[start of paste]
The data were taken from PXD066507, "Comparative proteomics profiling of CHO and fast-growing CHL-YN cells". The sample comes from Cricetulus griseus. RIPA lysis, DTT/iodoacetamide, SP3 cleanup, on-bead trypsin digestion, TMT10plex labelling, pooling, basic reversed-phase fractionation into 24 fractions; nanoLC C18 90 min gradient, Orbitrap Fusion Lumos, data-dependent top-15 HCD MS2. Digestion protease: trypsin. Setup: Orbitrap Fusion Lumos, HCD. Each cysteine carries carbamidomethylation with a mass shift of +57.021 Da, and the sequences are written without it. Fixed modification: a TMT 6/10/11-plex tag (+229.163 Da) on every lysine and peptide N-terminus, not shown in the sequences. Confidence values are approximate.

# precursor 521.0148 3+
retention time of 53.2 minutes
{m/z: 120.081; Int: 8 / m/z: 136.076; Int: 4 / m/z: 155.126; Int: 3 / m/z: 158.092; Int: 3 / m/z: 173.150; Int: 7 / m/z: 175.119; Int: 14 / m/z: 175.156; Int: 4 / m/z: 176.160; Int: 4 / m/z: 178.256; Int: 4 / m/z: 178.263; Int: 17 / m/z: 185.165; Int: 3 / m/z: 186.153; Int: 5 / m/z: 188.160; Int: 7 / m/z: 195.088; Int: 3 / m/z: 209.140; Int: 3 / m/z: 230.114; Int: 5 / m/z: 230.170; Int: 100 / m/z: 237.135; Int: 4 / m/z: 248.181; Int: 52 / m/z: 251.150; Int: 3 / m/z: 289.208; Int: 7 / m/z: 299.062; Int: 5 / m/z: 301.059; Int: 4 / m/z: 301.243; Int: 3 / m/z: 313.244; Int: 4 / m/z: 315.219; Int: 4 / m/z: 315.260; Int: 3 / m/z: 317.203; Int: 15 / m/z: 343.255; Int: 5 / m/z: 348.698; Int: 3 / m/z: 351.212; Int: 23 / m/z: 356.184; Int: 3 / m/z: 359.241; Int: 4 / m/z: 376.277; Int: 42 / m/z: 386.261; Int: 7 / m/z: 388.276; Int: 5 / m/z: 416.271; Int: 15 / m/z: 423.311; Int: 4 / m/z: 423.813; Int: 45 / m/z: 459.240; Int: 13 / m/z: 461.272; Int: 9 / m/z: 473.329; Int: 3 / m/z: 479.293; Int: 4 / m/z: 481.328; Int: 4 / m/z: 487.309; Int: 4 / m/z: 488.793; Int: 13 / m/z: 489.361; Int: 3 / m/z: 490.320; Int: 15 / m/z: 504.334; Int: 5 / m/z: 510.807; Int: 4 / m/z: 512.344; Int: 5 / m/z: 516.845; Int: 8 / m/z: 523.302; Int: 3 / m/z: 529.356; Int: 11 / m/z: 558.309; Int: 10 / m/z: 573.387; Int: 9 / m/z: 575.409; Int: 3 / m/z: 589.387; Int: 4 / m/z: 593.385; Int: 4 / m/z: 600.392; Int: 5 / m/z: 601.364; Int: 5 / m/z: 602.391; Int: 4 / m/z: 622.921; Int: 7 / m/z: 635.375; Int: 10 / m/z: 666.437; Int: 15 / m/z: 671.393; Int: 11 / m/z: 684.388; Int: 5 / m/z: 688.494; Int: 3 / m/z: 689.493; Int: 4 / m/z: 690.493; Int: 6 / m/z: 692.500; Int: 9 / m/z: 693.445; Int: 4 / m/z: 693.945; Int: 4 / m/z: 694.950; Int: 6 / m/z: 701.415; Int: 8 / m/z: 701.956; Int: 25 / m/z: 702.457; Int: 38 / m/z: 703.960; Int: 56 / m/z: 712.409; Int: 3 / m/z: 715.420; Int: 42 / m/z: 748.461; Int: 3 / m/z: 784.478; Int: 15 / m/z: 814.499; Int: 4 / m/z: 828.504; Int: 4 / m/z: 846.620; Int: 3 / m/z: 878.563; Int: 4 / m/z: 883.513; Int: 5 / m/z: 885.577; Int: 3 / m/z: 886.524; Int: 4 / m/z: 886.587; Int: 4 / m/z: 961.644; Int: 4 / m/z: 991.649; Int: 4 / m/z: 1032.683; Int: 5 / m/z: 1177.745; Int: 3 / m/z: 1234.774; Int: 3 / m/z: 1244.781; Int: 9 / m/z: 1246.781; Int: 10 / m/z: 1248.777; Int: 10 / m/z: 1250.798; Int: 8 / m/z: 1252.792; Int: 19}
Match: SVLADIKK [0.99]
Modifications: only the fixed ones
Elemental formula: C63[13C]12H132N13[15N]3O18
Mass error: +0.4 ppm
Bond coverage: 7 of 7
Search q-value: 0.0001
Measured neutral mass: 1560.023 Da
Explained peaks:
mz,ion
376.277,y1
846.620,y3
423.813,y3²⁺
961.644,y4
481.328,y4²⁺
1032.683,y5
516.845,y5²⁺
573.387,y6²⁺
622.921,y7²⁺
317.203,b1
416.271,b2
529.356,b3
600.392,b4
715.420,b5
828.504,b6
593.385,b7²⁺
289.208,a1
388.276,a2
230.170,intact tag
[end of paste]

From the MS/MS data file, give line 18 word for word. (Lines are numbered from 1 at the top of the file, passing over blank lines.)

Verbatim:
481.328,y4²⁺